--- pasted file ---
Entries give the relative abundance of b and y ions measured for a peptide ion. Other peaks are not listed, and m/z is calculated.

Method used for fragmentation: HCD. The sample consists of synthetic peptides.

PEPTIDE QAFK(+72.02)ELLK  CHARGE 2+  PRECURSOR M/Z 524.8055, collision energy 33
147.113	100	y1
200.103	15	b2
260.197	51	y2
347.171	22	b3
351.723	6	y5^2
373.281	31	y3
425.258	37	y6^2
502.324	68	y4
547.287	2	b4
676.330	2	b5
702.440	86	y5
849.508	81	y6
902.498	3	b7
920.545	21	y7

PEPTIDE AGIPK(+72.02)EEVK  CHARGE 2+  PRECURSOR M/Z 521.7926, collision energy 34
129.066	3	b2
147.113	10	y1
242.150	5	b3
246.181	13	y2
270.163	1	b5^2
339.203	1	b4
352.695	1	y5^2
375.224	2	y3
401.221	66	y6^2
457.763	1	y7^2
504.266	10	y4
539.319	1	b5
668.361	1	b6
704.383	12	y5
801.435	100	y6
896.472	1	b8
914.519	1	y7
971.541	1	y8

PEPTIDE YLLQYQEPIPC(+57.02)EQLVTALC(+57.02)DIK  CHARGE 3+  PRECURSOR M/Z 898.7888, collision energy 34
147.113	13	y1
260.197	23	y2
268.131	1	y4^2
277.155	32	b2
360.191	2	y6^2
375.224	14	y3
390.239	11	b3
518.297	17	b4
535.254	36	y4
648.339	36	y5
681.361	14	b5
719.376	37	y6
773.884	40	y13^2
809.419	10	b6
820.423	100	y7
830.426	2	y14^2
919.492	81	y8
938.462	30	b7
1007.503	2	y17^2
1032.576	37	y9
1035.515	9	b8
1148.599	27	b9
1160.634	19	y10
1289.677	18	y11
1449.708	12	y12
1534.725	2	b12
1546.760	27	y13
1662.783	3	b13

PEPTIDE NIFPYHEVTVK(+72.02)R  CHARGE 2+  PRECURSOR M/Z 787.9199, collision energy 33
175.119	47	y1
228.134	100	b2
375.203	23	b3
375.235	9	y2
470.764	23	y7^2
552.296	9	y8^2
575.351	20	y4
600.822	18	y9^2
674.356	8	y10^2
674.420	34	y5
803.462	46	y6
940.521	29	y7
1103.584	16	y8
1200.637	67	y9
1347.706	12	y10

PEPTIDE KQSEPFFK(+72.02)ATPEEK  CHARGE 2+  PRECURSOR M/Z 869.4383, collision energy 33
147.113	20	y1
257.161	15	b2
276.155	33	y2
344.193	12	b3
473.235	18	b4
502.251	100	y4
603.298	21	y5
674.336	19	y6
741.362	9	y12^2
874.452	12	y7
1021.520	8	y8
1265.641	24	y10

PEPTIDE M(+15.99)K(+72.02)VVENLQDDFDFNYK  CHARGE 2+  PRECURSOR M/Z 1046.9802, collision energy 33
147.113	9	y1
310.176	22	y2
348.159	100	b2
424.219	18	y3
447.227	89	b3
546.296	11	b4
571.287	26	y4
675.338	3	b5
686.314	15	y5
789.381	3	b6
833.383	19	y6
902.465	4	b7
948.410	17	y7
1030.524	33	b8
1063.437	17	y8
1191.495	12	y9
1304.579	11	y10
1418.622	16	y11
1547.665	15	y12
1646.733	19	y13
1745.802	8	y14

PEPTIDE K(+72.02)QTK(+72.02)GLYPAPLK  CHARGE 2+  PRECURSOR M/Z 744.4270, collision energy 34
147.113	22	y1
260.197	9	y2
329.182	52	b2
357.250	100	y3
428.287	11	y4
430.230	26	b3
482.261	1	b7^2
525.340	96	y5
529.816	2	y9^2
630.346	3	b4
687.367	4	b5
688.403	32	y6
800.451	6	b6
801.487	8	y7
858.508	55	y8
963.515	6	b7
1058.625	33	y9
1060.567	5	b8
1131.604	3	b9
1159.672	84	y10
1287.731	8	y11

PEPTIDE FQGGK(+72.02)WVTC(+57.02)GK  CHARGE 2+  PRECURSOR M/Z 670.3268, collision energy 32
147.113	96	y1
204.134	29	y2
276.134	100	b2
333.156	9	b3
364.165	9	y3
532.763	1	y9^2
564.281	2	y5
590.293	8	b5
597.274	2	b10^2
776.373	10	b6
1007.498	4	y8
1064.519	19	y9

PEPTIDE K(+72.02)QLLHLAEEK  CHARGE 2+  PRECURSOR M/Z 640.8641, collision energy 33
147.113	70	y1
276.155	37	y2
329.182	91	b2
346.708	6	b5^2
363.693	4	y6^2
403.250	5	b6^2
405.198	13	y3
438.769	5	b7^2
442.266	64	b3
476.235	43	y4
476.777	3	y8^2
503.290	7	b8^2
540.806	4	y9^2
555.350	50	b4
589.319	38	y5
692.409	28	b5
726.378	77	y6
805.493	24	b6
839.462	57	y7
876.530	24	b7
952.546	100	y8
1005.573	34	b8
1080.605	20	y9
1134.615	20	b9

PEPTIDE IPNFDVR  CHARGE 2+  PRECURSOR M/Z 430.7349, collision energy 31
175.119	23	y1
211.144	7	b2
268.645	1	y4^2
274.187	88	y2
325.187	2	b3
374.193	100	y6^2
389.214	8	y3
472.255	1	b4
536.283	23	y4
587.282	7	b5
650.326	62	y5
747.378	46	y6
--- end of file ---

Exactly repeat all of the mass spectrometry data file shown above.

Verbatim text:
Entries give the relative abundance of b and y ions measured for a peptide ion. Other peaks are not listed, and m/z is calculated.

Method used for fragmentation: HCD. The sample consists of synthetic peptides.

PEPTIDE QAFK(+72.02)ELLK  CHARGE 2+  PRECURSOR M/Z 524.8055, collision energy 33
147.113	100	y1
200.103	15	b2
260.197	51	y2
347.171	22	b3
351.723	6	y5^2
373.281	31	y3
425.258	37	y6^2
502.324	68	y4
547.287	2	b4
676.330	2	b5
702.440	86	y5
849.508	81	y6
902.498	3	b7
920.545	21	y7

PEPTIDE AGIPK(+72.02)EEVK  CHARGE 2+  PRECURSOR M/Z 521.7926, collision energy 34
129.066	3	b2
147.113	10	y1
242.150	5	b3
246.181	13	y2
270.163	1	b5^2
339.203	1	b4
352.695	1	y5^2
375.224	2	y3
401.221	66	y6^2
457.763	1	y7^2
504.266	10	y4
539.319	1	b5
668.361	1	b6
704.383	12	y5
801.435	100	y6
896.472	1	b8
914.519	1	y7
971.541	1	y8

PEPTIDE YLLQYQEPIPC(+57.02)EQLVTALC(+57.02)DIK  CHARGE 3+  PRECURSOR M/Z 898.7888, collision energy 34
147.113	13	y1
260.197	23	y2
268.131	1	y4^2
277.155	32	b2
360.191	2	y6^2
375.224	14	y3
390.239	11	b3
518.297	17	b4
535.254	36	y4
648.339	36	y5
681.361	14	b5
719.376	37	y6
773.884	40	y13^2
809.419	10	b6
820.423	100	y7
830.426	2	y14^2
919.492	81	y8
938.462	30	b7
1007.503	2	y17^2
1032.576	37	y9
1035.515	9	b8
1148.599	27	b9
1160.634	19	y10
1289.677	18	y11
1449.708	12	y12
1534.725	2	b12
1546.760	27	y13
1662.783	3	b13

PEPTIDE NIFPYHEVTVK(+72.02)R  CHARGE 2+  PRECURSOR M/Z 787.9199, collision energy 33
175.119	47	y1
228.134	100	b2
375.203	23	b3
375.235	9	y2
470.764	23	y7^2
552.296	9	y8^2
575.351	20	y4
600.822	18	y9^2
674.356	8	y10^2
674.420	34	y5
803.462	46	y6
940.521	29	y7
1103.584	16	y8
1200.637	67	y9
1347.706	12	y10

PEPTIDE KQSEPFFK(+72.02)ATPEEK  CHARGE 2+  PRECURSOR M/Z 869.4383, collision energy 33
147.113	20	y1
257.161	15	b2
276.155	33	y2
344.193	12	b3
473.235	18	b4
502.251	100	y4
603.298	21	y5
674.336	19	y6
741.362	9	y12^2
874.452	12	y7
1021.520	8	y8
1265.641	24	y10

PEPTIDE M(+15.99)K(+72.02)VVENLQDDFDFNYK  CHARGE 2+  PRECURSOR M/Z 1046.9802, collision energy 33
147.113	9	y1
310.176	22	y2
348.159	100	b2
424.219	18	y3
447.227	89	b3
546.296	11	b4
571.287	26	y4
675.338	3	b5
686.314	15	y5
789.381	3	b6
833.383	19	y6
902.465	4	b7
948.410	17	y7
1030.524	33	b8
1063.437	17	y8
1191.495	12	y9
1304.579	11	y10
1418.622	16	y11
1547.665	15	y12
1646.733	19	y13
1745.802	8	y14

PEPTIDE K(+72.02)QTK(+72.02)GLYPAPLK  CHARGE 2+  PRECURSOR M/Z 744.4270, collision energy 34
147.113	22	y1
260.197	9	y2
329.182	52	b2
357.250	100	y3
428.287	11	y4
430.230	26	b3
482.261	1	b7^2
525.340	96	y5
529.816	2	y9^2
630.346	3	b4
687.367	4	b5
688.403	32	y6
800.451	6	b6
801.487	8	y7
858.508	55	y8
963.515	6	b7
1058.625	33	y9
1060.567	5	b8
1131.604	3	b9
1159.672	84	y10
1287.731	8	y11

PEPTIDE FQGGK(+72.02)WVTC(+57.02)GK  CHARGE 2+  PRECURSOR M/Z 670.3268, collision energy 32
147.113	96	y1
204.134	29	y2
276.134	100	b2
333.156	9	b3
364.165	9	y3
532.763	1	y9^2
564.281	2	y5
590.293	8	b5
597.274	2	b10^2
776.373	10	b6
1007.498	4	y8
1064.519	19	y9

PEPTIDE K(+72.02)QLLHLAEEK  CHARGE 2+  PRECURSOR M/Z 640.8641, collision energy 33
147.113	70	y1
276.155	37	y2
329.182	91	b2
346.708	6	b5^2
363.693	4	y6^2
403.250	5	b6^2
405.198	13	y3
438.769	5	b7^2
442.266	64	b3
476.235	43	y4
476.777	3	y8^2
503.290	7	b8^2
540.806	4	y9^2
555.350	50	b4
589.319	38	y5
692.409	28	b5
726.378	77	y6
805.493	24	b6
839.462	57	y7
876.530	24	b7
952.546	100	y8
1005.573	34	b8
1080.605	20	y9
1134.615	20	b9

PEPTIDE IPNFDVR  CHARGE 2+  PRECURSOR M/Z 430.7349, collision energy 31
175.119	23	y1
211.144	7	b2
268.645	1	y4^2
274.187	88	y2
325.187	2	b3
374.193	100	y6^2
389.214	8	y3
472.255	1	b4
536.283	23	y4
587.282	7	b5
650.326	62	y5
747.378	46	y6